The pandemic is profoundly transforming every aspect of work.
COVID-19 is also quickly altering what companies are responsible for. With all this change issuing forth at such a dizzying pace—and so much misinformation about vaccine mandates swirling around—it helps to have a bit of wise counsel on your side.
With that in mind, we connected with Scott Warrick, a practicing employment law attorney, HR pro and best-selling author, to help companies stay on the right side of the law as President Biden’s vaccine mandate measures go into effect. (Keep in mind that dates may fluctuate, as the mandate has already been temporarily halted by an appeals court.)
Below are his answers to crucial questions every business should get clarity on right now:
Ragan: How can companies verify whether the new vaccine mandates apply to them? Are there any exceptions to the 100-employee rule?
1. All executive branch federal workers are required to be fully vaccinated by November 22, 2021.
- And as CNN reports, “The Biden administration announced Thursday [Nov. 4] that its vaccine rules applying to private businesses with 100 or more employees, certain health care workers and federal contractors will take effect January 4.”
- The executive order does not apply to congressional or judicial branch.
- There are limited exceptions for those entitled to reasonable accommodations.
2. All federal contractors are required to be vaccinated.
- The deadline for contractor vaccinations has been set for December 8, 2021.
3. Centers for Medicare & Medicaid Services (CMS) Vaccine Mandate
- CMS will be taking action to require COVID-19 vaccination for workers in most health care settings that receive Medicare or Medicaid.
- Vaccine mandates will be required as a condition of Medicare/Medicaid reimbursement.
4. OSHA Emergency Temporary Standard (ETS): 100-employee rule
- The plan instructs OSHA to develop an emergency temporary standard requiring all employers with 100 or more employees to ensure that all employees are fully vaccinated or able to produce a negative COVID-19 test result on at least a weekly.
- The rule will require employers to give workers paid time off for the time it takes to get vaccinated and recover from potential side effects.
- The mandate will potentially affect 80 million workers – 64% of the U.S.
- The Attorneys General of 24 states, including Ohio, have promised to challenge the emergency temporary standard.
- 98% of U.S. companies are small businesses that employ under 100 people, and therefore will not be affected by this emergency temporary.
Ragan: If my employees are not vaccinated, can they produce a negative COVID-19 test result on at least a weekly basis in order to comply?
Warrick: This exception only applies to those employees who work for an employer with 100 or more employees. All other employees in all the other groupings must be vaccinated.
Ragan: What specific exceptions exist, and can companies challenge employees’ religious or medical exemption claims?
Warrick: There are two major exceptions to these vaccination mandates.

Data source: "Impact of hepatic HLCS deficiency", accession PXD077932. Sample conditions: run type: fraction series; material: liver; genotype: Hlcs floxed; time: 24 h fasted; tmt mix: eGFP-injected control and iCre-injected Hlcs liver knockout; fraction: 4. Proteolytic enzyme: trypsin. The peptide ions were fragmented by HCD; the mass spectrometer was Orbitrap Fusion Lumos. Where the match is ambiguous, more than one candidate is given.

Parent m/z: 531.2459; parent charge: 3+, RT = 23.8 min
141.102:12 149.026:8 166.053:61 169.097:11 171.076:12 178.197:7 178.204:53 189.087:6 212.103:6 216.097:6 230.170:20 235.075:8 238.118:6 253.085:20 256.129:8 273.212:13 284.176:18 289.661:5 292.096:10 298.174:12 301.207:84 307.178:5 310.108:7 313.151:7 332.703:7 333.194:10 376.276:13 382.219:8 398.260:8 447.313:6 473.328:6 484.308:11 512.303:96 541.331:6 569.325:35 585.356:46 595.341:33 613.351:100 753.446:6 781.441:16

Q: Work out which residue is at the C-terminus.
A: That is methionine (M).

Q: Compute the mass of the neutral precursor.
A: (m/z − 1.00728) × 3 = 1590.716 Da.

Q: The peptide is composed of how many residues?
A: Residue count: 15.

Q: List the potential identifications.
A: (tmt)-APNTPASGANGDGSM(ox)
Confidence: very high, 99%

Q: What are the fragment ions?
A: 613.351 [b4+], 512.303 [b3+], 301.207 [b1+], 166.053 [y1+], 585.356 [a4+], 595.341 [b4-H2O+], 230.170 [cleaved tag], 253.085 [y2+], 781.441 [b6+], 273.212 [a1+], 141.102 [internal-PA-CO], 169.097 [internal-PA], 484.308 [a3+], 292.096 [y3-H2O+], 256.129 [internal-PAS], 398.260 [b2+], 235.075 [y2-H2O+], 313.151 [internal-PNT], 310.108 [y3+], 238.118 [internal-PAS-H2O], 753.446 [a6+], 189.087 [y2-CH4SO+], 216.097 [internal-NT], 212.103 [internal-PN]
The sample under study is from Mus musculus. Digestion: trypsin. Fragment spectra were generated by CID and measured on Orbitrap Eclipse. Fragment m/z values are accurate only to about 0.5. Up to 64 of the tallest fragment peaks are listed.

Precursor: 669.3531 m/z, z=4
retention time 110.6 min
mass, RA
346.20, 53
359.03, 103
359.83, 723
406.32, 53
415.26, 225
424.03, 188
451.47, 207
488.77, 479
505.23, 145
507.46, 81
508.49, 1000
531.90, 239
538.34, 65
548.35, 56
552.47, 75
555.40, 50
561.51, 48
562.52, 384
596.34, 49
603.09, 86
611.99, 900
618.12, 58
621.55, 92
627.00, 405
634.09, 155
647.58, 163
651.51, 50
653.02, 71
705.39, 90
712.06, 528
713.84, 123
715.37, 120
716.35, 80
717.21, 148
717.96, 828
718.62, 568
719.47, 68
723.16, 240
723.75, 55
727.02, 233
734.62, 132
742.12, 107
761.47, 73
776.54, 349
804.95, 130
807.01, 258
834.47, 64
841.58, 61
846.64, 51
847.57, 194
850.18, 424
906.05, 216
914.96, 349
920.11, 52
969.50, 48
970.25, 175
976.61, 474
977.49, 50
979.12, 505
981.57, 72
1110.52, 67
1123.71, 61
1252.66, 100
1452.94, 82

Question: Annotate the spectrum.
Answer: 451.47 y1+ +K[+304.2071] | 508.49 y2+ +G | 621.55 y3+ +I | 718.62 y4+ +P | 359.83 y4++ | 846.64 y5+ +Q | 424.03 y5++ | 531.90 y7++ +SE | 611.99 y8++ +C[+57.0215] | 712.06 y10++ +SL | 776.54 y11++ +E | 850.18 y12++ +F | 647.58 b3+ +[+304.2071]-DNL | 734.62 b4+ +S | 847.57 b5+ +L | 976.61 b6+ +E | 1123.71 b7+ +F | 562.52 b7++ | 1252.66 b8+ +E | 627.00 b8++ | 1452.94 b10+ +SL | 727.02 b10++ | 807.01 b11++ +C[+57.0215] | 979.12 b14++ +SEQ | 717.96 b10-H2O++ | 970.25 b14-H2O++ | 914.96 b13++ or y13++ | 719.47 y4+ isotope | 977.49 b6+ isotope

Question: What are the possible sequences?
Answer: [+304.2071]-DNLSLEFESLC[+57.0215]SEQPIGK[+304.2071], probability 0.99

1. Reasonable accommodations – ADA and Title VII
- If a worker has a disability or a sincerely held religious belief that precludes vaccination, the employee may be entitled to a reasonable accommodation under civil rights laws, so long as providing that accommodation does not cause an undue hardship on the employer.
- Medical exemption – ADA
- Employers are required to accommodate workers with qualifying medical conditions that interfere with vaccination, unless providing the accommodation would cause undue hardship.
- The threshold is high for employers to grant workers accommodations given that no known medical conditions interfere with vaccination.
- According to the CDC, the only people who shouldn’t get vaccinated are those who had a severe allergic reaction, called anaphylaxis, immediately after a first vaccine dose or to a component of the COVID-19 vaccine.
- An employer can ask a worker for additional information about their claim of being medically ineligible for the vaccine. But requests for medical information must be narrowly tailored to focus on the particular condition or case at hand.
2. Religious exemption – Title VII
- Employers are required to accommodate an employee’s “sincerely held” religious belief, observance, or practice.
- No major religions have expressed anything but support for the vaccines.
- There are fairly broad standards about what constitutes a religious belief or practice. It’s not necessary for beliefs to be part of an organized religion, and the beliefs can be new, uncommon, or seem illogical or unreasonable to others.
- An employer is not required to accommodate an employee’s religious beliefs if doing so would impose an undue hardship on the employer’s legitimate business interests.
Ragan: How should companies handle employees who are hesitant to get vaccinated—and perhaps are being vocal about their opposition?
Warrick: If the employer falls under one of the groups of employers who are covered by the vaccine mandate, the employers can empathize and sympathize as much as they want, but the employers will most likely have to comply.
Those who do not could receive $14,000 fines and maybe lose their right to do business with the federal government, depending on which category the employer falls under.
Editor’s note: This is an excerpt from an exclusive story for Ragan’s Communications Leadership Council members. To get full access to stories like this—in addition to exceptional best-practice sharing, networking and team training—apply to become a member today.